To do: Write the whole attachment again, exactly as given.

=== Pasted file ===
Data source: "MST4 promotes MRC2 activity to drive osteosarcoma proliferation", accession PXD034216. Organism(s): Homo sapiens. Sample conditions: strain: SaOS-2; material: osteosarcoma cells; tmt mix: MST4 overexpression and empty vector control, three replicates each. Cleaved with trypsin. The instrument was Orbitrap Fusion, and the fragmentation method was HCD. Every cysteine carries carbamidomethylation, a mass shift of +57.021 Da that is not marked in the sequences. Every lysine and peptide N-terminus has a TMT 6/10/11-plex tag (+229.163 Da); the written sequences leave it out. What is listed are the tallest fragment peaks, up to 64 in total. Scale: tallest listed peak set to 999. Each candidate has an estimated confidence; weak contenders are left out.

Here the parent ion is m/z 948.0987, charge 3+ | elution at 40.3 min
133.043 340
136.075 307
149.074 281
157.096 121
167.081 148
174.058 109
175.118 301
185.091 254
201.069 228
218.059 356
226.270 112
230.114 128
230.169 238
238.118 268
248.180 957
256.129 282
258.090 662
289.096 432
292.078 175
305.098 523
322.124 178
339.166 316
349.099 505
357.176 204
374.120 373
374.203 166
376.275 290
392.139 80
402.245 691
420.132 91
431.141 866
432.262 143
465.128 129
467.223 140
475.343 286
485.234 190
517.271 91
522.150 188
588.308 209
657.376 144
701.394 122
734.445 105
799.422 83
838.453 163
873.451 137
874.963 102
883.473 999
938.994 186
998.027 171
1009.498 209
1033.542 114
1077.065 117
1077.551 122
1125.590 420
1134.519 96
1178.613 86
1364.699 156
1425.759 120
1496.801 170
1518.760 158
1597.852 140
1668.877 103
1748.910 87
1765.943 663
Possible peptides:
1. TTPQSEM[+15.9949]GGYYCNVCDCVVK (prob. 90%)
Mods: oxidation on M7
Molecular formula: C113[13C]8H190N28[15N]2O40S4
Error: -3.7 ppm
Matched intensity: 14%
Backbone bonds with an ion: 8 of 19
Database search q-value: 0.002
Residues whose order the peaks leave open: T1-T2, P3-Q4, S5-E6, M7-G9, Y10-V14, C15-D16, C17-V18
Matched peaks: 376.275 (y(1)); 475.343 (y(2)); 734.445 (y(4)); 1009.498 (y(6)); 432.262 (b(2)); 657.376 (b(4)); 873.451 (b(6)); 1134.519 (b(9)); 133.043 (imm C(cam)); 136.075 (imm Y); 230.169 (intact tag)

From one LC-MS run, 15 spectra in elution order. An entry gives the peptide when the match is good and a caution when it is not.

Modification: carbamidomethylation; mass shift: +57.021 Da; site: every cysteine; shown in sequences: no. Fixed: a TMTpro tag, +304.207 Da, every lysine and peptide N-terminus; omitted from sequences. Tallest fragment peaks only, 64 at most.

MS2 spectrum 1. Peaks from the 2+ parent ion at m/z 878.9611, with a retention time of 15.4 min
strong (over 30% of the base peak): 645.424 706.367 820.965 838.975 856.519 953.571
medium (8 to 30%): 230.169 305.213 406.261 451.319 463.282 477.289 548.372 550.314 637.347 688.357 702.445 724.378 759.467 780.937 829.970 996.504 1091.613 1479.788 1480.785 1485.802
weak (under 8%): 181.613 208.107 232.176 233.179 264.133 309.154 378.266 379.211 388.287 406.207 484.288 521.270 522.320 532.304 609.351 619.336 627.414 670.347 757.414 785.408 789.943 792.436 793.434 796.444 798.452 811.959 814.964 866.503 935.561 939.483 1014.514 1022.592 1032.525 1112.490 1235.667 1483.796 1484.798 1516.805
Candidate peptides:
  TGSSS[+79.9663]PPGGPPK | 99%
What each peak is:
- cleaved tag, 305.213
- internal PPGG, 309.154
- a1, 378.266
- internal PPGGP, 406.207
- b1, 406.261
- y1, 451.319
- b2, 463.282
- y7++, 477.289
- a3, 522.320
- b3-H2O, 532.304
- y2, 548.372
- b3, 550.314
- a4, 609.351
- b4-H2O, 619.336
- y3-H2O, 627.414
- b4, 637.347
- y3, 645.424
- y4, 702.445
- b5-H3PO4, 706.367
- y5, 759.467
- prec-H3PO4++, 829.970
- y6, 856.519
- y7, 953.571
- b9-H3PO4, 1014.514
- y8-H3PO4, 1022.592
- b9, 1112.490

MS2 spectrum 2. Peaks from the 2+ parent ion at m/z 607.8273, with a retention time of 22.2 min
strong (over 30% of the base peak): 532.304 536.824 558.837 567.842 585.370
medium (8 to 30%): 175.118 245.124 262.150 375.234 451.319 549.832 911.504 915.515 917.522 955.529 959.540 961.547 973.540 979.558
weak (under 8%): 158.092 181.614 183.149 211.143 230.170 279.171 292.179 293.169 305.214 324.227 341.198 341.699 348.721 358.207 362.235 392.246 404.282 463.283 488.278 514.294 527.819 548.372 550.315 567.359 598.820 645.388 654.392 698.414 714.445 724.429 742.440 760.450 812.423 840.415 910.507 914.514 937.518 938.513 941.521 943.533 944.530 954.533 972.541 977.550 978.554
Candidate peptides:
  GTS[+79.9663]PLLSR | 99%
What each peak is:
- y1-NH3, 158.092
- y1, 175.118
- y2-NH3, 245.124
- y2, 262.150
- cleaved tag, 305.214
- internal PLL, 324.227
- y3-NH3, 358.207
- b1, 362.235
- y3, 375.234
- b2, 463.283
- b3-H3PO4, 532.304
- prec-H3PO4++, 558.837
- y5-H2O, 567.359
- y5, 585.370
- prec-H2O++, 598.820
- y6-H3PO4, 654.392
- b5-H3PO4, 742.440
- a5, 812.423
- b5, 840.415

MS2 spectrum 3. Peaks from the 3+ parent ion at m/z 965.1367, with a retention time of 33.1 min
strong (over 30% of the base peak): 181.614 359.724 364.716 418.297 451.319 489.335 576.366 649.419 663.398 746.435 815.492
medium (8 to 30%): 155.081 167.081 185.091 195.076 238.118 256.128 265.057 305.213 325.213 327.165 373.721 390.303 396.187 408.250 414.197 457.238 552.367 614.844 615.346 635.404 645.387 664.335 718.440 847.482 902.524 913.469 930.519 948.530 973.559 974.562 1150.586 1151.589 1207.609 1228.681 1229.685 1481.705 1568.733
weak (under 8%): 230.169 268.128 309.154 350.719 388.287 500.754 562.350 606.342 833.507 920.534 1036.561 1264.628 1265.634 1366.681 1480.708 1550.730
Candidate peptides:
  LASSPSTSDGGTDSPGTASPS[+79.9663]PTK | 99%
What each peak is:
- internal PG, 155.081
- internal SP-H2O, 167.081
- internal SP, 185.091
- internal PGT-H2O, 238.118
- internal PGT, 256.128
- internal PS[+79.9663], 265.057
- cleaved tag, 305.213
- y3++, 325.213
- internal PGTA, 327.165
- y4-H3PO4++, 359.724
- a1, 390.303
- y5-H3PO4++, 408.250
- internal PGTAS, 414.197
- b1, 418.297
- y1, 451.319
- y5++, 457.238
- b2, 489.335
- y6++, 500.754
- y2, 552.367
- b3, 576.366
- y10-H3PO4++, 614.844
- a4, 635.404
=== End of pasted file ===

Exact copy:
Data source: "MST4 promotes MRC2 activity to drive osteosarcoma proliferation", accession PXD034216. Organism(s): Homo sapiens. Sample conditions: strain: SaOS-2; material: osteosarcoma cells; tmt mix: MST4 overexpression and empty vector control, three replicates each. Cleaved with trypsin. The instrument was Orbitrap Fusion, and the fragmentation method was HCD. Every cysteine carries carbamidomethylation, a mass shift of +57.021 Da that is not marked in the sequences. Every lysine and peptide N-terminus has a TMT 6/10/11-plex tag (+229.163 Da); the written sequences leave it out. What is listed are the tallest fragment peaks, up to 64 in total. Scale: tallest listed peak set to 999. Each candidate has an estimated confidence; weak contenders are left out.

Here the parent ion is m/z 948.0987, charge 3+ | elution at 40.3 min
133.043 340
136.075 307
149.074 281
157.096 121
167.081 148
174.058 109
175.118 301
185.091 254
201.069 228
218.059 356
226.270 112
230.114 128
230.169 238
238.118 268
248.180 957
256.129 282
258.090 662
289.096 432
292.078 175
305.098 523
322.124 178
339.166 316
349.099 505
357.176 204
374.120 373
374.203 166
376.275 290
392.139 80
402.245 691
420.132 91
431.141 866
432.262 143
465.128 129
467.223 140
475.343 286
485.234 190
517.271 91
522.150 188
588.308 209
657.376 144
701.394 122
734.445 105
799.422 83
838.453 163
873.451 137
874.963 102
883.473 999
938.994 186
998.027 171
1009.498 209
1033.542 114
1077.065 117
1077.551 122
1125.590 420
1134.519 96
1178.613 86
1364.699 156
1425.759 120
1496.801 170
1518.760 158
1597.852 140
1668.877 103
1748.910 87
1765.943 663
Possible peptides:
1. TTPQSEM[+15.9949]GGYYCNVCDCVVK (prob. 90%)
Mods: oxidation on M7
Molecular formula: C113[13C]8H190N28[15N]2O40S4
Error: -3.7 ppm
Matched intensity: 14%
Backbone bonds with an ion: 8 of 19
Database search q-value: 0.002
Residues whose order the peaks leave open: T1-T2, P3-Q4, S5-E6, M7-G9, Y10-V14, C15-D16, C17-V18
Matched peaks: 376.275 (y(1)); 475.343 (y(2)); 734.445 (y(4)); 1009.498 (y(6)); 432.262 (b(2)); 657.376 (b(4)); 873.451 (b(6)); 1134.519 (b(9)); 133.043 (imm C(cam)); 136.075 (imm Y); 230.169 (intact tag)

From one LC-MS run, 15 spectra in elution order. An entry gives the peptide when the match is good and a caution when it is not.

Modification: carbamidomethylation; mass shift: +57.021 Da; site: every cysteine; shown in sequences: no. Fixed: a TMTpro tag, +304.207 Da, every lysine and peptide N-terminus; omitted from sequences. Tallest fragment peaks only, 64 at most.

MS2 spectrum 1. Peaks from the 2+ parent ion at m/z 878.9611, with a retention time of 15.4 min
strong (over 30% of the base peak): 645.424 706.367 820.965 838.975 856.519 953.571
medium (8 to 30%): 230.169 305.213 406.261 451.319 463.282 477.289 548.372 550.314 637.347 688.357 702.445 724.378 759.467 780.937 829.970 996.504 1091.613 1479.788 1480.785 1485.802
weak (under 8%): 181.613 208.107 232.176 233.179 264.133 309.154 378.266 379.211 388.287 406.207 484.288 521.270 522.320 532.304 609.351 619.336 627.414 670.347 757.414 785.408 789.943 792.436 793.434 796.444 798.452 811.959 814.964 866.503 935.561 939.483 1014.514 1022.592 1032.525 1112.490 1235.667 1483.796 1484.798 1516.805
Candidate peptides:
  TGSSS[+79.9663]PPGGPPK | 99%
What each peak is:
- cleaved tag, 305.213
- internal PPGG, 309.154
- a1, 378.266
- internal PPGGP, 406.207
- b1, 406.261
- y1, 451.319
- b2, 463.282
- y7++, 477.289
- a3, 522.320
- b3-H2O, 532.304
- y2, 548.372
- b3, 550.314
- a4, 609.351
- b4-H2O, 619.336
- y3-H2O, 627.414
- b4, 637.347
- y3, 645.424
- y4, 702.445
- b5-H3PO4, 706.367
- y5, 759.467
- prec-H3PO4++, 829.970
- y6, 856.519
- y7, 953.571
- b9-H3PO4, 1014.514
- y8-H3PO4, 1022.592
- b9, 1112.490

MS2 spectrum 2. Peaks from the 2+ parent ion at m/z 607.8273, with a retention time of 22.2 min
strong (over 30% of the base peak): 532.304 536.824 558.837 567.842 585.370
medium (8 to 30%): 175.118 245.124 262.150 375.234 451.319 549.832 911.504 915.515 917.522 955.529 959.540 961.547 973.540 979.558
weak (under 8%): 158.092 181.614 183.149 211.143 230.170 279.171 292.179 293.169 305.214 324.227 341.198 341.699 348.721 358.207 362.235 392.246 404.282 463.283 488.278 514.294 527.819 548.372 550.315 567.359 598.820 645.388 654.392 698.414 714.445 724.429 742.440 760.450 812.423 840.415 910.507 914.514 937.518 938.513 941.521 943.533 944.530 954.533 972.541 977.550 978.554
Candidate peptides:
  GTS[+79.9663]PLLSR | 99%
What each peak is:
- y1-NH3, 158.092
- y1, 175.118
- y2-NH3, 245.124
- y2, 262.150
- cleaved tag, 305.214
- internal PLL, 324.227
- y3-NH3, 358.207
- b1, 362.235
- y3, 375.234
- b2, 463.283
- b3-H3PO4, 532.304
- prec-H3PO4++, 558.837
- y5-H2O, 567.359
- y5, 585.370
- prec-H2O++, 598.820
- y6-H3PO4, 654.392
- b5-H3PO4, 742.440
- a5, 812.423
- b5, 840.415

MS2 spectrum 3. Peaks from the 3+ parent ion at m/z 965.1367, with a retention time of 33.1 min
strong (over 30% of the base peak): 181.614 359.724 364.716 418.297 451.319 489.335 576.366 649.419 663.398 746.435 815.492
medium (8 to 30%): 155.081 167.081 185.091 195.076 238.118 256.128 265.057 305.213 325.213 327.165 373.721 390.303 396.187 408.250 414.197 457.238 552.367 614.844 615.346 635.404 645.387 664.335 718.440 847.482 902.524 913.469 930.519 948.530 973.559 974.562 1150.586 1151.589 1207.609 1228.681 1229.685 1481.705 1568.733
weak (under 8%): 230.169 268.128 309.154 350.719 388.287 500.754 562.350 606.342 833.507 920.534 1036.561 1264.628 1265.634 1366.681 1480.708 1550.730
Candidate peptides:
  LASSPSTSDGGTDSPGTASPS[+79.9663]PTK | 99%
What each peak is:
- internal PG, 155.081
- internal SP-H2O, 167.081
- internal SP, 185.091
- internal PGT-H2O, 238.118
- internal PGT, 256.128
- internal PS[+79.9663], 265.057
- cleaved tag, 305.213
- y3++, 325.213
- internal PGTA, 327.165
- y4-H3PO4++, 359.724
- a1, 390.303
- y5-H3PO4++, 408.250
- internal PGTAS, 414.197
- b1, 418.297
- y1, 451.319
- y5++, 457.238
- b2, 489.335
- y6++, 500.754
- y2, 552.367
- b3, 576.366
- y10-H3PO4++, 614.844
- a4, 635.404